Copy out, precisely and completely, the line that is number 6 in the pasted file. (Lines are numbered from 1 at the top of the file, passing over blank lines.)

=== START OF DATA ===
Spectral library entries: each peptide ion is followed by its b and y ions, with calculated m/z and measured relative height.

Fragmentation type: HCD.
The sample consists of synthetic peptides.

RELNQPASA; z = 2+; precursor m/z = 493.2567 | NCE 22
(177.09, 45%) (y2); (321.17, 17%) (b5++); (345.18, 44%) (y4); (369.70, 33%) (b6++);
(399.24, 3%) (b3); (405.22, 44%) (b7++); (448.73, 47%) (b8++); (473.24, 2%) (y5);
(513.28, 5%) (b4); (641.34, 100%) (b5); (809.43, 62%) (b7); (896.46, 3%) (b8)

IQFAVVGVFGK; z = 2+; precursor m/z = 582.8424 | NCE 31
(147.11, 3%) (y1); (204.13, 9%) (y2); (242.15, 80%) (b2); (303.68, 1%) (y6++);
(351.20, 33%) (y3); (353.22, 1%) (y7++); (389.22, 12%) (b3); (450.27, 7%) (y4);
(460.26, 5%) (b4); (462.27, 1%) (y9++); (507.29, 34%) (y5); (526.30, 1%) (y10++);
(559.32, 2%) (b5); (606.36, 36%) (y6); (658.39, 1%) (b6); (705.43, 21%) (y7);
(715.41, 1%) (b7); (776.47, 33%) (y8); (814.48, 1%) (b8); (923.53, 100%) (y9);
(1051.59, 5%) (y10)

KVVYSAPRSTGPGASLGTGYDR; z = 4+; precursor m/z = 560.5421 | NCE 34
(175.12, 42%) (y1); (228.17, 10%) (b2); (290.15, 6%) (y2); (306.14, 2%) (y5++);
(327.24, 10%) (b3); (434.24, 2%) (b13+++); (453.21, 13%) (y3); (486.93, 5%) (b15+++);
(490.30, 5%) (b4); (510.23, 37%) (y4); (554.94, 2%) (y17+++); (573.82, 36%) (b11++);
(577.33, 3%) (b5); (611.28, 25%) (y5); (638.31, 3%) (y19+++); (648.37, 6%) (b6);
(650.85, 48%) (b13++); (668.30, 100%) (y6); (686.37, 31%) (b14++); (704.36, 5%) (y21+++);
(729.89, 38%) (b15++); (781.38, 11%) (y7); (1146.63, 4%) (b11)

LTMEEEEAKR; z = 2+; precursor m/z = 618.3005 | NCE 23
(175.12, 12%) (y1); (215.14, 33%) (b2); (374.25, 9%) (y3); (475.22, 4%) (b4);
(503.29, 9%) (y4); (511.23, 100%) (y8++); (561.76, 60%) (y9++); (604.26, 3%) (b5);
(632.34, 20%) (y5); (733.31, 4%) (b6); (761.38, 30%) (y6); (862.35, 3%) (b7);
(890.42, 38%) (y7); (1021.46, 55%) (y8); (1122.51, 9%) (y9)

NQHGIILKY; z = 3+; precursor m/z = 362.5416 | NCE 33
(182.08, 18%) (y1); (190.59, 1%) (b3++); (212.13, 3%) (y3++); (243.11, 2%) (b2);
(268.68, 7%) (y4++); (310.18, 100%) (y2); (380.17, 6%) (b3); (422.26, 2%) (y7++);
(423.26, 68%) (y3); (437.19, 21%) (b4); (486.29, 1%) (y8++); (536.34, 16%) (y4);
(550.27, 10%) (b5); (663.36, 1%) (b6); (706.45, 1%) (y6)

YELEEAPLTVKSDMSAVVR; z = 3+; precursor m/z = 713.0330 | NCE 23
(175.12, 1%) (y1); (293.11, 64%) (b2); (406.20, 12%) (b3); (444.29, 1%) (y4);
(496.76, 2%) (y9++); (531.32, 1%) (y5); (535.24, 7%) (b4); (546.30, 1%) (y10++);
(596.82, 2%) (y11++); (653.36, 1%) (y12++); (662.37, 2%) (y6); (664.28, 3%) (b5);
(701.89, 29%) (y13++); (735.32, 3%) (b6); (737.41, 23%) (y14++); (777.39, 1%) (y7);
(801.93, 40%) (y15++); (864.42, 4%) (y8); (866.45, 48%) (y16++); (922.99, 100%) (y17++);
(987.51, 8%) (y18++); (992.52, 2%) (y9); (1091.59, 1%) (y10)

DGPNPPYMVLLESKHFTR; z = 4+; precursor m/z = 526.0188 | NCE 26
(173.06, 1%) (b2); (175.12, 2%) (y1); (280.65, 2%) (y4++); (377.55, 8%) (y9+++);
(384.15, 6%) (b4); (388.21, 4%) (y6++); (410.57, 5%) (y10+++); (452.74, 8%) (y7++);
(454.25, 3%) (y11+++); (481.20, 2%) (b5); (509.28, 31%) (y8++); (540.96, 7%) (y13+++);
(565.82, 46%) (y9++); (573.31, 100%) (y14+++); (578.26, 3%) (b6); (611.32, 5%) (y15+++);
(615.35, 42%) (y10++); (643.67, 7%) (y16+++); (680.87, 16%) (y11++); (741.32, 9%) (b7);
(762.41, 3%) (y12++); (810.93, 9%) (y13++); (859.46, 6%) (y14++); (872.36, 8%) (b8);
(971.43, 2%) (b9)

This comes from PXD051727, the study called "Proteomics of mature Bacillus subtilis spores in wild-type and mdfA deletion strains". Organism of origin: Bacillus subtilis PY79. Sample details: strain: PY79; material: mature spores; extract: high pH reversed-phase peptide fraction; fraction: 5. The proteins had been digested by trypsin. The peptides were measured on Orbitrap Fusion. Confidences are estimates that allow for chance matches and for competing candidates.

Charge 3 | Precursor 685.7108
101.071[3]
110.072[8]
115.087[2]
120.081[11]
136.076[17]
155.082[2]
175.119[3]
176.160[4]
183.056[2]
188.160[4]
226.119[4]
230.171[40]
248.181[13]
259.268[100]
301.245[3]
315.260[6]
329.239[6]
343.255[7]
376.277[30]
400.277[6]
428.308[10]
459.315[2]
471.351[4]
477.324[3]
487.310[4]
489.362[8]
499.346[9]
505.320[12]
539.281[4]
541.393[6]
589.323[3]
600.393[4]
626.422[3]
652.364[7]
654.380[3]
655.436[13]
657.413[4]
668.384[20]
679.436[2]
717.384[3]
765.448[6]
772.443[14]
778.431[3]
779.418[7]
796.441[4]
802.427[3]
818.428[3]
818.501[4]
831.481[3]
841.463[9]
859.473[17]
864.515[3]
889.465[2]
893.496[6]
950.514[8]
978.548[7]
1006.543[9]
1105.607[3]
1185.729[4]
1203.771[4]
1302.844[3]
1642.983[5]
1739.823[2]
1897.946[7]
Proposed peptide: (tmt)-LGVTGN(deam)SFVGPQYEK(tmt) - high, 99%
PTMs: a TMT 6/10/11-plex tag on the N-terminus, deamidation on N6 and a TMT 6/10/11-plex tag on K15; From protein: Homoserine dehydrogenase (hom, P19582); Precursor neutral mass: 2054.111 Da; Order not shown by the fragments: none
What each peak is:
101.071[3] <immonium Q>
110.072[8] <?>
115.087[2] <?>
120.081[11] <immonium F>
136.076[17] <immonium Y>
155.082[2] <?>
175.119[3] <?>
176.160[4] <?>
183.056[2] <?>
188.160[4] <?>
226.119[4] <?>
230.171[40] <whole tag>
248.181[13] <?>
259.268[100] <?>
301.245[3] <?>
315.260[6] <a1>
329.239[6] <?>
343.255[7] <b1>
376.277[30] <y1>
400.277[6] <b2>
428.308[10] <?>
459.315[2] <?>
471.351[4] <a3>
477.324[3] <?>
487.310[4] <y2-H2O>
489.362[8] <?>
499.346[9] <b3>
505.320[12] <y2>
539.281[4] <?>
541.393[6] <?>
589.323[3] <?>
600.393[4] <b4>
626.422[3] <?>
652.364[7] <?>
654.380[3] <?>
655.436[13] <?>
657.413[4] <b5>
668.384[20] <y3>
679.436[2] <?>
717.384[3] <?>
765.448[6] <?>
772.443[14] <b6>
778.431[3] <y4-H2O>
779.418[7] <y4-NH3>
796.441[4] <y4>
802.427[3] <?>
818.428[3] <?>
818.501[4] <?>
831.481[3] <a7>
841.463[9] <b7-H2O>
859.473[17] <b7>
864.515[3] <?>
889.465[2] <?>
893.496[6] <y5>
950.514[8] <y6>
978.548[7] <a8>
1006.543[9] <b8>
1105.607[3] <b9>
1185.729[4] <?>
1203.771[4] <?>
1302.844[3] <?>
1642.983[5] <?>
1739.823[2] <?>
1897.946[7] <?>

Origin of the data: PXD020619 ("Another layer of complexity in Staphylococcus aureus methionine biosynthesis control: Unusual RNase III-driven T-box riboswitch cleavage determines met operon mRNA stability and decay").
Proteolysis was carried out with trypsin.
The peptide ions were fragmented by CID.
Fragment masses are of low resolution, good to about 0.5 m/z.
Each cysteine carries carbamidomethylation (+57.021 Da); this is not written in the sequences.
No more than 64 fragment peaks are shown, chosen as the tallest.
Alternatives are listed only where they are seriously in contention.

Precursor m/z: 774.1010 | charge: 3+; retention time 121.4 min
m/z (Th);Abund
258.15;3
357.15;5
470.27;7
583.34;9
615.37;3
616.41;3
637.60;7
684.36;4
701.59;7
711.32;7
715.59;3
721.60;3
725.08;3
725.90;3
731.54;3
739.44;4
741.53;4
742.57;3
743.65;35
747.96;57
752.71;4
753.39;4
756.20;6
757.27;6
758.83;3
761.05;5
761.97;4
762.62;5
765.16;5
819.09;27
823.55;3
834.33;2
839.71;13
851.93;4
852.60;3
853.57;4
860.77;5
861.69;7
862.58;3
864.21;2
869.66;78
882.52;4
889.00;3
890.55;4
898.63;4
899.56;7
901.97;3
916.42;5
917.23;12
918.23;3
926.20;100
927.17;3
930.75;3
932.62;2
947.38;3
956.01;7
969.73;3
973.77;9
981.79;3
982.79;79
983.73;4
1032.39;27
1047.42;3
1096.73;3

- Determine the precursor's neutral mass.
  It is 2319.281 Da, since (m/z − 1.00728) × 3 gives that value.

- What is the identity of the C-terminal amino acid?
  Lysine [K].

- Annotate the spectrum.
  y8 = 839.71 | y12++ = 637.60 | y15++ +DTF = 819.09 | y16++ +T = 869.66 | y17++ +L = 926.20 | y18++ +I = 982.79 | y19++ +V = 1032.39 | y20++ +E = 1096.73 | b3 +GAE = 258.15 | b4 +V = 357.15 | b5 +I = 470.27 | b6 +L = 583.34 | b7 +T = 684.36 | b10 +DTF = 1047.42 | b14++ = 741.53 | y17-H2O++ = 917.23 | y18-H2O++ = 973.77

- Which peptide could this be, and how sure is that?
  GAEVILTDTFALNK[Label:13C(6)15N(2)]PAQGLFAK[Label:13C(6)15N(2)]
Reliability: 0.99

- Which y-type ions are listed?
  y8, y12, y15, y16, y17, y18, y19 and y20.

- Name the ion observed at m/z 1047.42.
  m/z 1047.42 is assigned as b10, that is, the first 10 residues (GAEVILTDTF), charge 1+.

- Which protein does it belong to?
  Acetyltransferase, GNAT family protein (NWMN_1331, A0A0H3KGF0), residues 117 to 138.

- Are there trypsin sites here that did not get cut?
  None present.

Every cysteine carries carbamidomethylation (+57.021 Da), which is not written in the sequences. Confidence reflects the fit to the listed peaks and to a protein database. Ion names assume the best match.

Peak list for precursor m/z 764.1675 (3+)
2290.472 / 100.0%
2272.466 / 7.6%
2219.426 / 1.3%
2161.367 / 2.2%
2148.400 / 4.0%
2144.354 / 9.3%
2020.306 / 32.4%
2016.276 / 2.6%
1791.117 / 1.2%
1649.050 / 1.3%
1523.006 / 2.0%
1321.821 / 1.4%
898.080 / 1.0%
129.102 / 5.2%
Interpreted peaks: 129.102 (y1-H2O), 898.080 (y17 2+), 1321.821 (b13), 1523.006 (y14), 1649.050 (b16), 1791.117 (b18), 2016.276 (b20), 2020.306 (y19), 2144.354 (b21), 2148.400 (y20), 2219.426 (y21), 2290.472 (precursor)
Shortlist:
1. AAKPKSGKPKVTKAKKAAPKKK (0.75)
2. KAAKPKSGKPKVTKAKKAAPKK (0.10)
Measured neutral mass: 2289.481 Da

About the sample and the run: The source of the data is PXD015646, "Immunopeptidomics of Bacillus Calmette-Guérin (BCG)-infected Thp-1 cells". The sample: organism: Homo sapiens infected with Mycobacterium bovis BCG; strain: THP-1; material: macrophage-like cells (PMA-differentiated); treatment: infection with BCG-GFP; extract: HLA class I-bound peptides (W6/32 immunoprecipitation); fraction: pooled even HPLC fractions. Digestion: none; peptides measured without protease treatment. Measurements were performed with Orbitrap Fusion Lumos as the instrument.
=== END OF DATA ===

(399.24, 3%) (b3); (405.22, 44%) (b7++); (448.73, 47%) (b8++); (473.24, 2%) (y5);